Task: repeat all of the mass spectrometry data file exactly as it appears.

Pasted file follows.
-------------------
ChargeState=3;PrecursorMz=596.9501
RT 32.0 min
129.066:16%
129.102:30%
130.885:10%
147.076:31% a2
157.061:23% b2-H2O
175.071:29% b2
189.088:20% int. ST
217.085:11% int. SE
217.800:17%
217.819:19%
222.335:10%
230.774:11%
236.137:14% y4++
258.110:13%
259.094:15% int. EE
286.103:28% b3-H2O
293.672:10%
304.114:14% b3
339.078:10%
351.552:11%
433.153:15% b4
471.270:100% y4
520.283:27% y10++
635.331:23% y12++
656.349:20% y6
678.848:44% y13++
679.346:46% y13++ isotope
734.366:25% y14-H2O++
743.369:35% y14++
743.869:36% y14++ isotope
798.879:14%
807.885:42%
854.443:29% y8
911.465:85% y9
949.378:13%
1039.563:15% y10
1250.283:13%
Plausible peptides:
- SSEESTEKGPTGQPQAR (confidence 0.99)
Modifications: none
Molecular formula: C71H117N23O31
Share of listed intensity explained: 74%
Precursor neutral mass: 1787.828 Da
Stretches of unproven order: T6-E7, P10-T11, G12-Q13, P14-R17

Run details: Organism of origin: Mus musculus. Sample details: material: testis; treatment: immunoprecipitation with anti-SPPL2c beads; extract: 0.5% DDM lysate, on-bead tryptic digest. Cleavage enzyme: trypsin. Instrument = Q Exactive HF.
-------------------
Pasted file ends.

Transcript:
ChargeState=3;PrecursorMz=596.9501
RT 32.0 min
129.066:16%
129.102:30%
130.885:10%
147.076:31% a2
157.061:23% b2-H2O
175.071:29% b2
189.088:20% int. ST
217.085:11% int. SE
217.800:17%
217.819:19%
222.335:10%
230.774:11%
236.137:14% y4++
258.110:13%
259.094:15% int. EE
286.103:28% b3-H2O
293.672:10%
304.114:14% b3
339.078:10%
351.552:11%
433.153:15% b4
471.270:100% y4
520.283:27% y10++
635.331:23% y12++
656.349:20% y6
678.848:44% y13++
679.346:46% y13++ isotope
734.366:25% y14-H2O++
743.369:35% y14++
743.869:36% y14++ isotope
798.879:14%
807.885:42%
854.443:29% y8
911.465:85% y9
949.378:13%
1039.563:15% y10
1250.283:13%
Plausible peptides:
- SSEESTEKGPTGQPQAR (confidence 0.99)
Modifications: none
Molecular formula: C71H117N23O31
Share of listed intensity explained: 74%
Precursor neutral mass: 1787.828 Da
Stretches of unproven order: T6-E7, P10-T11, G12-Q13, P14-R17

Run details: Organism of origin: Mus musculus. Sample details: material: testis; treatment: immunoprecipitation with anti-SPPL2c beads; extract: 0.5% DDM lysate, on-bead tryptic digest. Cleavage enzyme: trypsin. Instrument = Q Exactive HF.